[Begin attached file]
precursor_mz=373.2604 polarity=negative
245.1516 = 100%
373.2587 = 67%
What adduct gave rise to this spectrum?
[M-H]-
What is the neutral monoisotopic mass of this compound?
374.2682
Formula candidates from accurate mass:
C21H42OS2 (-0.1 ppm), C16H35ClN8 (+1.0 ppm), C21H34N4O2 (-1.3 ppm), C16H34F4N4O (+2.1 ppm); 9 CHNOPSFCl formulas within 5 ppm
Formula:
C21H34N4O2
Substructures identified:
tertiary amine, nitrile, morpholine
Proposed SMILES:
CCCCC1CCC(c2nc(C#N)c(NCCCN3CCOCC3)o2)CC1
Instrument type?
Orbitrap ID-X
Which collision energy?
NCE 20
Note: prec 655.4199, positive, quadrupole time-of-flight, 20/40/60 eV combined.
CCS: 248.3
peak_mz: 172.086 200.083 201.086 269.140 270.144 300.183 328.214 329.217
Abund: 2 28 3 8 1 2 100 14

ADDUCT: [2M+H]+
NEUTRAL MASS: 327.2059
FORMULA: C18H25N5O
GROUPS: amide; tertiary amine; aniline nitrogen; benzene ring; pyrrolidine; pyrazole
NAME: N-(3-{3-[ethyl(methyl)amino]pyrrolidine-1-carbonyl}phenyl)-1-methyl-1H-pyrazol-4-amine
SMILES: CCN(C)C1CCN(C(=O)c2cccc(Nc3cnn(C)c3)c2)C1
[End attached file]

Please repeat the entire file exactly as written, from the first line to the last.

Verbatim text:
precursor_mz=373.2604 polarity=negative
245.1516 = 100%
373.2587 = 67%
What adduct gave rise to this spectrum?
[M-H]-
What is the neutral monoisotopic mass of this compound?
374.2682
Formula candidates from accurate mass:
C21H42OS2 (-0.1 ppm), C16H35ClN8 (+1.0 ppm), C21H34N4O2 (-1.3 ppm), C16H34F4N4O (+2.1 ppm); 9 CHNOPSFCl formulas within 5 ppm
Formula:
C21H34N4O2
Substructures identified:
tertiary amine, nitrile, morpholine
Proposed SMILES:
CCCCC1CCC(c2nc(C#N)c(NCCCN3CCOCC3)o2)CC1
Instrument type?
Orbitrap ID-X
Which collision energy?
NCE 20
Note: prec 655.4199, positive, quadrupole time-of-flight, 20/40/60 eV combined.
CCS: 248.3
peak_mz: 172.086 200.083 201.086 269.140 270.144 300.183 328.214 329.217
Abund: 2 28 3 8 1 2 100 14

ADDUCT: [2M+H]+
NEUTRAL MASS: 327.2059
FORMULA: C18H25N5O
GROUPS: amide; tertiary amine; aniline nitrogen; benzene ring; pyrrolidine; pyrazole
NAME: N-(3-{3-[ethyl(methyl)amino]pyrrolidine-1-carbonyl}phenyl)-1-methyl-1H-pyrazol-4-amine
SMILES: CCN(C)C1CCN(C(=O)c2cccc(Nc3cnn(C)c3)c2)C1